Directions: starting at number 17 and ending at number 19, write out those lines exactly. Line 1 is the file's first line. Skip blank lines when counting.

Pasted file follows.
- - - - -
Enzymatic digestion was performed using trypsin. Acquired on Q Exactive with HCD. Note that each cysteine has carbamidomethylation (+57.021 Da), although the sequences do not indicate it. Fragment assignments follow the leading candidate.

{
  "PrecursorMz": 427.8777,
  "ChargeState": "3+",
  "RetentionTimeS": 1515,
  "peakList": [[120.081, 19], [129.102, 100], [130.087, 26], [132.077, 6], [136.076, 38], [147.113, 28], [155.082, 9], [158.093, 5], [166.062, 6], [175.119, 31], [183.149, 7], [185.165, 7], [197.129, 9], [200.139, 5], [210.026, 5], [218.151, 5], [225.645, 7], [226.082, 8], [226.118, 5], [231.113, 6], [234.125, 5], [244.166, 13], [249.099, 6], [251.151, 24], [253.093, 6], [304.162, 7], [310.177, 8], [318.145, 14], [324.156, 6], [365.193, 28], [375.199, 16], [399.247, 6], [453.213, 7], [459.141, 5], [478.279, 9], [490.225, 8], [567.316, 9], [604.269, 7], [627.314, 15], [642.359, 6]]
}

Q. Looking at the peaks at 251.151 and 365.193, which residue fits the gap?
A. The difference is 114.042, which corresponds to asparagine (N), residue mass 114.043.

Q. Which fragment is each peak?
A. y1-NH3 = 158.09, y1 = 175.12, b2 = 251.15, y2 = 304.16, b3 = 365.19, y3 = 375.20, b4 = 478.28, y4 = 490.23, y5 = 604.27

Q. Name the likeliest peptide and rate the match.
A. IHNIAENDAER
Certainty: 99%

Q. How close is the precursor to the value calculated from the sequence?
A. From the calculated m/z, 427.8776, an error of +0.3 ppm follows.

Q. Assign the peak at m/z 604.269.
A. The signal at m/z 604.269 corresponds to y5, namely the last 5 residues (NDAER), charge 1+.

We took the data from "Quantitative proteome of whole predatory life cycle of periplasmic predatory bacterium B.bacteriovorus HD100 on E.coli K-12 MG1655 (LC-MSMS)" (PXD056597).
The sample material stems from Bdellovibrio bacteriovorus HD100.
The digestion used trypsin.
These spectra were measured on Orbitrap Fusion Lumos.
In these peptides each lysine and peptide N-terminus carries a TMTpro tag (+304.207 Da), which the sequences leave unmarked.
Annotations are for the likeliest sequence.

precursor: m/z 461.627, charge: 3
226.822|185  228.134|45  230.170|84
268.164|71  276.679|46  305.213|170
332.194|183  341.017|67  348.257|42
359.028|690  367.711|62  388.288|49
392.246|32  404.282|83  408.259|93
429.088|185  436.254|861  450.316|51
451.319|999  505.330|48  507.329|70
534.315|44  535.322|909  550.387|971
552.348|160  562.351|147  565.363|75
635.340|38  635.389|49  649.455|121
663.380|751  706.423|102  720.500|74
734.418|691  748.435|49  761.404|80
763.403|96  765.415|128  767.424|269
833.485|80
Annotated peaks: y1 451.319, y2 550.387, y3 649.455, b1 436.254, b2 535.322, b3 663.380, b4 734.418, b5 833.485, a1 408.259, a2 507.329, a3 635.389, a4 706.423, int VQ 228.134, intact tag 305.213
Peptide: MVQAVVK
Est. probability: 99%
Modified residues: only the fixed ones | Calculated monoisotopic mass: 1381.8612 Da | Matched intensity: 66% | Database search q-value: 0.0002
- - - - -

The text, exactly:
Q. Assign the peak at m/z 604.269.
A. The signal at m/z 604.269 corresponds to y5, namely the last 5 residues (NDAER), charge 1+.

We took the data from "Quantitative proteome of whole predatory life cycle of periplasmic predatory bacterium B.bacteriovorus HD100 on E.coli K-12 MG1655 (LC-MSMS)" (PXD056597).